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episode 19 - Into the story- podcast para aprender inglés - AC inglés.

Episode 19: Christie's Story: Ballet and Better Days

Nivel de inglés: Intermedio a intermedio alto
Acento: inglés canadiense

Esta semana en nuestro podcast para aprender inglés con historias reales y emocionantes escucharemos a Christie hablando sobre sus aventuras en Europa y aprenderemos expresiones interesantes en inglés como ‘out of the blue’.

Christie es una bailarina profesional y, en este episodio, nos cuenta cómo se enamoró del baile cuando era pequeña y cómo consiguió una oportunidad única: bailar en Europa. La protagonista se encontró con experiencias alucinantes y otras, más complicadas. ¡Escuchemos sus aventuras!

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Transcripción del Podcast

Bree: I remember visiting my uncle’s firehall where he worked as a fire firefighter when I was little and I thought ‘when I grow up I want to be a fire firefighter’. Then we studied oceans at school and I thought ‘maybe I’ll be a marine biologist’. But for today’s guest, Christie, she always knew she wanted to be one thing, a dancer.

In today’s episode, Christie describes how she fell in love with dancing while listening to Swan Lake and watching performance programs on television. Many years later, Christie tells us about the moment she received an amazing opportunity to work for the same company she used to watch on TV all those years ago as a child. From there, Christie encountered some unexpected highs and lows: from flying to Europe in first class to spending a night in an immigration deportation cell waiting to be deported back to Canada. We’re calling this episode ‘Ballet and Better Days’.

Before we begin listening, let’s talk about some of the vocabulary and expressions you’ll hear Christie use:
Firstly bread and butter. We can of course talk about bread and butter as a food but also in English the phrase ‘bread and butter’ refers to someone’s main job or source of income. In today’s podcast episode, you’ll hear Christie talking about doing ballet performances in the Nutcracker as being the ‘bread and butter’ for many professional dancers.
Next out of the blue. If something ‘happens out of the blue’ or if someone ‘arrives out of the blue’ it means that they arrive suddenly and unexpectedly. For example you could say ‘I wasn’t expecting anybody to come over last night but suddenly my friends arrived out of the blue.’ Se puede decir ‘sin avisar’ o ‘de la nada’ en español.
Bump up. Bump up is a phrasal verb we use to mean upgrade or to move to a higher position or level. In today’s episode, we’ll hear about how lucky Christie was to get bumped up to first class on the plane journey to Europe. Bump up.
Next long story short. Long story short is an expression we use in English to say that we are explaining only the most important parts of a story or situation and leaving out unnecessary details. En español sería ‘en pocas palabras’. For example you could say, ‘We were shopping all day. Long story short, we didn’t find what we were looking for.’ Long story short.
Finally to burn out. To burn out is a phrasal verb that can be used in different contexts. If a fire burns out, it means there are no more flames. Or if a light bulb burns out it stops working because it was old and needs to be changed. In Christie’s case, she talks about burning out after she exhausted herself during a dance audition tour around Europe.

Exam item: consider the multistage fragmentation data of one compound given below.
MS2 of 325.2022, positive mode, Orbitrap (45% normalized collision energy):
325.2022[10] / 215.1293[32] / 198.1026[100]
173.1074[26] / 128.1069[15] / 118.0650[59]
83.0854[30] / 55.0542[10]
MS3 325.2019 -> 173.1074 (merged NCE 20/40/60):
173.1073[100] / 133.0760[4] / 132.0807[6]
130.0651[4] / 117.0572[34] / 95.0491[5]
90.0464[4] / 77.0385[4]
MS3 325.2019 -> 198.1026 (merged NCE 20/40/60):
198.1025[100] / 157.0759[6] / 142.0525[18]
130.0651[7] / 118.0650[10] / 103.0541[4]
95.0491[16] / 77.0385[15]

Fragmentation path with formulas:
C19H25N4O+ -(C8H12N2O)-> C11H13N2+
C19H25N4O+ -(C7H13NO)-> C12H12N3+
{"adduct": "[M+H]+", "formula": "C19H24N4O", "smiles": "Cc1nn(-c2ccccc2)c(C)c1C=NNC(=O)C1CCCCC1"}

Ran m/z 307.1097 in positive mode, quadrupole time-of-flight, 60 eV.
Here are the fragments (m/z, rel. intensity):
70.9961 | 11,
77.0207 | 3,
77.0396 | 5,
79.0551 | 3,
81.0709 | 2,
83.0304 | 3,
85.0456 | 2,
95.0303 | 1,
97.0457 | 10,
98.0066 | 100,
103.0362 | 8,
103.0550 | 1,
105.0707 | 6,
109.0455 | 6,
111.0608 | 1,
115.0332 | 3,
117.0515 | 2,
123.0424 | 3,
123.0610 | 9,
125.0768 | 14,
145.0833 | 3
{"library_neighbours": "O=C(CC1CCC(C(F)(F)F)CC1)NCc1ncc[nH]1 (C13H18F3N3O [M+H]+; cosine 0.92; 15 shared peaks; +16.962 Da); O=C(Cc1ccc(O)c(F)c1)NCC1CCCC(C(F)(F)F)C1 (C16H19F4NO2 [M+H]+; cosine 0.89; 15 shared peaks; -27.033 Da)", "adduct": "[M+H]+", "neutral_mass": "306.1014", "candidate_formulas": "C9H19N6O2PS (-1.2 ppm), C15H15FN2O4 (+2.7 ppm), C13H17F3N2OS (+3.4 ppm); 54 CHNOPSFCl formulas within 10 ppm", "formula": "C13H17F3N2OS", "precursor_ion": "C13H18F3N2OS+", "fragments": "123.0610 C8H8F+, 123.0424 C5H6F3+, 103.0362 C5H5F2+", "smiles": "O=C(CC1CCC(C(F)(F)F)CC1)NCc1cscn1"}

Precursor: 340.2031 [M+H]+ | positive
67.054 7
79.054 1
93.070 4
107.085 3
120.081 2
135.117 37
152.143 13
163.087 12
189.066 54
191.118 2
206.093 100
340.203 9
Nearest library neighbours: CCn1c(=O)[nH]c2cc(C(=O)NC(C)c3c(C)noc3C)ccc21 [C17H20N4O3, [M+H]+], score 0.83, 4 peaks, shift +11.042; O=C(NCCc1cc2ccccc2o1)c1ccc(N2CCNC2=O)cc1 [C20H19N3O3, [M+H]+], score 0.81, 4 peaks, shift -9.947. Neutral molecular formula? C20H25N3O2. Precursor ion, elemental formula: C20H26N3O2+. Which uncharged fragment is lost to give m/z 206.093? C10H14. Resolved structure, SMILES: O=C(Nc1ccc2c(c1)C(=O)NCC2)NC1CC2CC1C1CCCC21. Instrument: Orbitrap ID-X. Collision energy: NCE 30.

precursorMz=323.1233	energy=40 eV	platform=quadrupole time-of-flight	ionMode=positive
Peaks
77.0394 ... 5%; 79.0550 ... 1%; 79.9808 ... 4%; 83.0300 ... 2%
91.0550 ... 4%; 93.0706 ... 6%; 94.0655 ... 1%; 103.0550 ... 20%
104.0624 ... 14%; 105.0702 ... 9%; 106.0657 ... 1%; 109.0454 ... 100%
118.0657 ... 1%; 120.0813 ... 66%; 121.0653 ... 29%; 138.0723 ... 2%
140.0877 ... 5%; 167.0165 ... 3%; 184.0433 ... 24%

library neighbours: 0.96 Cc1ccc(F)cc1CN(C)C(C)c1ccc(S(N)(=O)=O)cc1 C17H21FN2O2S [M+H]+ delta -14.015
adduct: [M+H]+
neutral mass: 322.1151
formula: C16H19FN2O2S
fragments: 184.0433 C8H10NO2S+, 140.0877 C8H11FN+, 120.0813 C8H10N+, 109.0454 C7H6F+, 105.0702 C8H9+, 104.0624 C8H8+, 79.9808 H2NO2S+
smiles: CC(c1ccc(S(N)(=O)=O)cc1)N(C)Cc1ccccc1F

And alway if you need more help with understanding the podcast, you’ll find a full transcript, vocabulary list, and listening comprehension activities on our website acingles.com/podcast. OK let’s get into the story…

Christie: My name is Christie Cunningham. I started Loving ballet when I was about three years old. My granny was Scottish and she had been traveling and she brought me back a tutu from Scotland and she used to have a record player and she would play Swan Lake and we would dance around the living room. So I started going to professional ballet school when I was 4 years old in Vancouver. We had this show in Canada in the 90s called Adrienne Clarkson Presents and one of the things that is on this was a company called La La La Human Steps and I watched everything. I remember I would jump on my mum’s bed. I had a single mother at the time. And we were in a basement suite and we didn’t have a lot of money. But I’d just be practising barrel turns on my mum’s bed. They were always my idols. I never thought that I would ever do something like that in my life like I love dancing but I was also very realistic.

After high school, I was still dancing, I went to University. After I finished my BA then I went and started to try to make it as a dancer. I was training in Montreal although I wanted to be a contemporary dancer, I still had to pay my bills and the big bread and butter for dancers is always the Nutcracker and I wound up being in a local production of the Nutcracker and having to really work on my ballet skills and I was getting really strong.

Then I guess somewhere I saw this poster for La La La Human Steps that they were having an audition in Montreal. I was like oh I’m just going to do this, like just as a joke. Just for fun. I just went right up to the front super confident and there were about 200 people in the room with me. And at one point they opened the door and the director came in and he was watching us a little bit and then he just, out of the blue, he just walked over to me and said you know ‘hello my name is Édouard Lock’. I was like yeh, I know who you are. And he was like, ‘can you try this and this for me’. Long story short, in the end I was the only one that made that audition out of the room of 200 people.

I had a solo choreography and it was always you need to do it faster you need to get your legs higher. I was working on it outside of hours. I was late one night in the studio and I was just getting really frustrated cuz I couldn’t…. I was trying to get this grand battement faster faster faster and I was doing it again and again and again and I hear this pop! Something just happened in my hip. So I wound up going for an MRI and they said yeah you’ve torn your labrum. It’s a mess. I had a pressure because we were going on a tour and so I wound up… the company arranged for me to have an operation. The operation went well. Two months after the operation I was back in the studio. But in the time that I have been away, they had found another dancer to take my part. Eventually they said okay, we’re not really sure what we’re going to do with you by you’re going to come on the tour with us anyways and you’re going to be in the core. You’re going to be in the background and I remember it was Christmas… we’re working over Christmas and there was really just a lot of stress and a lot of pressure. Eventually we pulled a show together and then we went to Amsterdam!